If you’re planning on starting your own food business, we know that you have endless things to look out for. Once you’ve decided what you want to sell, the next step is always determining the right price for your food product.
But a large array of questions start swarming in your head. How to price your food product to ensure that the profit margin is big enough for the business to run? Similarly, what should you calculate in order to come up with an overall sum for your food item?
It can all seem terrifying and confusing, but we’re here to help! We’ve simplified the process of pricing food products for you so that you can understand the basics better.
Calculate The Cost Of Raw Materials
Fairly simple right? Yes it is. Calculating the cost of the raw materials that you are required for each unit of food product you will sell can seem simple, but you have to be careful not to leave anything behind. From the cost of the bread you use to the meat, seasoning and the oil, you have to take everything into account.
If you’re purchasing your raw materials at a wholesale rate, be sure to calculate the costs accordingly. Remember, you want to know how much every ingredient for each item will cost, so do your division carefully. Once you have a clear idea of how much every item of food you wish to sell might cost, you have to consider the overheads.
Calculate Your Overhead Costs
The next step to pricing your food product is determining your overheads. In simple terms, it means determining how much it would cost you to run your food business. It’s essential you determine this as correctly as possible, so that you have a clear understanding of what the base price for your item should be.
Calculating your overheads involves two costs – Direct and Indirect, which we will simplify for you right here.
- Direct Costs – These are costs that are directly related to your food item. Some examples involve the cost of the equipment and tools used to produce your food items, the labor involved in the production and costs involved in marketing your food items. It’s fairly easy to come up with a total of these costs since it will most probably be directly laid out for you.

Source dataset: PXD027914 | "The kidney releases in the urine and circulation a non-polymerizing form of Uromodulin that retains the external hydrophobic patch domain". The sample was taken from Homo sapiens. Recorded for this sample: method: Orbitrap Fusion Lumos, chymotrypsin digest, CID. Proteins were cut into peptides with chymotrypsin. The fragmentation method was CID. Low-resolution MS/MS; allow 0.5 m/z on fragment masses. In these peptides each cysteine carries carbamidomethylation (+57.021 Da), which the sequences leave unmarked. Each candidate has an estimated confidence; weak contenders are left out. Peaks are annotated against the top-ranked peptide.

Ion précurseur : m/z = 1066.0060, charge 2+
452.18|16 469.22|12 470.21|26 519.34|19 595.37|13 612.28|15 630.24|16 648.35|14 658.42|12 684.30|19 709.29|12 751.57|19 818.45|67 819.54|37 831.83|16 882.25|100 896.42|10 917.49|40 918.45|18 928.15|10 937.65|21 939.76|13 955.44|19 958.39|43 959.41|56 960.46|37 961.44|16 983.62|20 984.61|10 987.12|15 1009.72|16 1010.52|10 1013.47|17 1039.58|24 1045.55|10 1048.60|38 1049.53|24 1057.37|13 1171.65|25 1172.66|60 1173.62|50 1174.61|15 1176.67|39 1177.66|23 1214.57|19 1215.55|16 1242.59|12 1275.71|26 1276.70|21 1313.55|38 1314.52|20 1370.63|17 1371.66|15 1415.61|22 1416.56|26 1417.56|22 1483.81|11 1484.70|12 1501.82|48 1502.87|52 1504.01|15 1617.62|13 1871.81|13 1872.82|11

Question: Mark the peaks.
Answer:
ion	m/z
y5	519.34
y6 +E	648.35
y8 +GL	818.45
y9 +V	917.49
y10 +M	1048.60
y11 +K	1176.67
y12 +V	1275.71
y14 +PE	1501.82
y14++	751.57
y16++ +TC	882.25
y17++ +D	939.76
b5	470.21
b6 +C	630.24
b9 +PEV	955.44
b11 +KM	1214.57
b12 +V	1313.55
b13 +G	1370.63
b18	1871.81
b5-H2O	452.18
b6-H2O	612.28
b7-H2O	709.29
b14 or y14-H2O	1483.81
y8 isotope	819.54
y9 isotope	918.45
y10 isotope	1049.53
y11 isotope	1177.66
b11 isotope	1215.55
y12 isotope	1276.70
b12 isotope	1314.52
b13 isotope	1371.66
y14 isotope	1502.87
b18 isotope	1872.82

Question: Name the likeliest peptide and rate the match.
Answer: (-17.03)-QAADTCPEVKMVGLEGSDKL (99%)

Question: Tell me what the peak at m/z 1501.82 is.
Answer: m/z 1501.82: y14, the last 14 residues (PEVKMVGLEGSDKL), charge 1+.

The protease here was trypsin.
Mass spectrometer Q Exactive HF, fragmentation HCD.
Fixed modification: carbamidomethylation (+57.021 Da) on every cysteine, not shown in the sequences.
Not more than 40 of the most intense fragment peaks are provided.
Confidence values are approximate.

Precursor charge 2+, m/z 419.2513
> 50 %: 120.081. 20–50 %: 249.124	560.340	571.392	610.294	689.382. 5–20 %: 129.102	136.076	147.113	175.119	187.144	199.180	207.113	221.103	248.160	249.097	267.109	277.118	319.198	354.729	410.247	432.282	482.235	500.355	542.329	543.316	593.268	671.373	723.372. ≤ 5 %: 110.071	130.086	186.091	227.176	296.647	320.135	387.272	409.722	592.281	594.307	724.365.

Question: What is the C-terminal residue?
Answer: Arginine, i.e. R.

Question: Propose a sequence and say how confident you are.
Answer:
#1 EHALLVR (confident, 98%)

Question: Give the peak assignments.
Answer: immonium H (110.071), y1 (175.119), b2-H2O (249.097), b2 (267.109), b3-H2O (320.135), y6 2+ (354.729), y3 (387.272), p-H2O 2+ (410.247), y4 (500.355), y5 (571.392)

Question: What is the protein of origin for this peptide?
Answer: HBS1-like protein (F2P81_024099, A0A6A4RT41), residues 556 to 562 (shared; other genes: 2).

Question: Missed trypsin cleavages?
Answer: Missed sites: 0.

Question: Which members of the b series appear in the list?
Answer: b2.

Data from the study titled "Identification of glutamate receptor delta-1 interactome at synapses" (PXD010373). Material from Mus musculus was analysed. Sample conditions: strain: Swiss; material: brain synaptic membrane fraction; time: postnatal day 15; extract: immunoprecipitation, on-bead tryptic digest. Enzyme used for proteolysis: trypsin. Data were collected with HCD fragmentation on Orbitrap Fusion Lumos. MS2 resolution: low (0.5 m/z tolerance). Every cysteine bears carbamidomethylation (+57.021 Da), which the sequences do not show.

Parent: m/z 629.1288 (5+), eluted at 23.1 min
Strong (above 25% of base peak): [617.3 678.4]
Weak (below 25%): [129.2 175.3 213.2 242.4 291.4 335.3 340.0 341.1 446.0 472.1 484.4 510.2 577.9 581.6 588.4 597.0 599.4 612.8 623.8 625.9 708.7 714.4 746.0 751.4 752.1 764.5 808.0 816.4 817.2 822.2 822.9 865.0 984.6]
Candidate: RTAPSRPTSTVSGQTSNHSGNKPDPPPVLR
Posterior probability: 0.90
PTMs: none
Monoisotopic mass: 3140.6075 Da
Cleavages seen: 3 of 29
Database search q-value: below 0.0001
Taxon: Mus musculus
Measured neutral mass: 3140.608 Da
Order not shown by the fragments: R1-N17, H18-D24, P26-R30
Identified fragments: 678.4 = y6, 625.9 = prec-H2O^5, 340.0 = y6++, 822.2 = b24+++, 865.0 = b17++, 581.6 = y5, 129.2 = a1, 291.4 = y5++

- Indirect Costs – As you might expect, indirect costs aren’t usually laid out for you in plain sight, but they are important and cannot be overlooked. As a definition, indirect costs are those that you will incur indirectly to keep your food business running. This involves anything from cleaning supplies you will need and operating expenses to service costs and your own salary.
Remember that indirect costs can sometimes add up to a big amount, so consider everything carefully. If you’re going to deliver your food items through a delivery agent or service, you need to take into account the cost of that too.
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Final Base Price
Always add a profit margin of 20% to 30% of your cost price when you price your food product. It might seem a little steep, but it’s essential if you want to grow your business. We suggest that you start with a smaller profit margin first and gradually hike your price as your food business grows. You should also compare the base price you come up with to competitor prices and adjust it accordingly.
To come up with your base price, you can divide your total cost by 1, minus your profit margin. Too complicated? It really isn’t. If you want your profit margin to be 25%, you have to write it as a decimal while you minus it from 1. In mathematical terms, that’s 1 – 0.25. So, you have to divide your total costs by 0.75 and that will be your ideal base cost.
Consider Competitor Prices
Don’t we all check and compare the prices of similar food items available at different restaurants? It’s classic human nature to do so, and it is what should determine how you price your food item. Analyzing the prices of similar food items being sold by other vendors is something you must do before you decide on a final price for what you sell. Not doing so might cost you a great deal of problems at a later stage.
Let’s give you an example: if you price your food item at a rate much higher than a competitor’s, chances are that people will not purchase what you have to offer. On the other hand, if your food item has something extremely unique, or is made of high quality ingredients, you might just get away with a rate that’s slightly higher. In another scenario, you cannot price your item too low at the cost of incurring losses.
We suggest you take into account factors like the uniqueness of your food items and the quality of the ingredients and then decide accordingly. A trick that a large number of businesses use is pricing their food product the same as the competitors. It works extremely well sometimes, but it has its own risks, so make your decisions carefully.
Pricing your food isn’t as difficult as people might make it seem, but you have to look closely at every little detail. We suggest you leave some room for error, since you will definitely learn the tricks of the trade along the way. We hope you’ve gained a basic understanding of how to price your food product from our guide above. Good luck with your food business!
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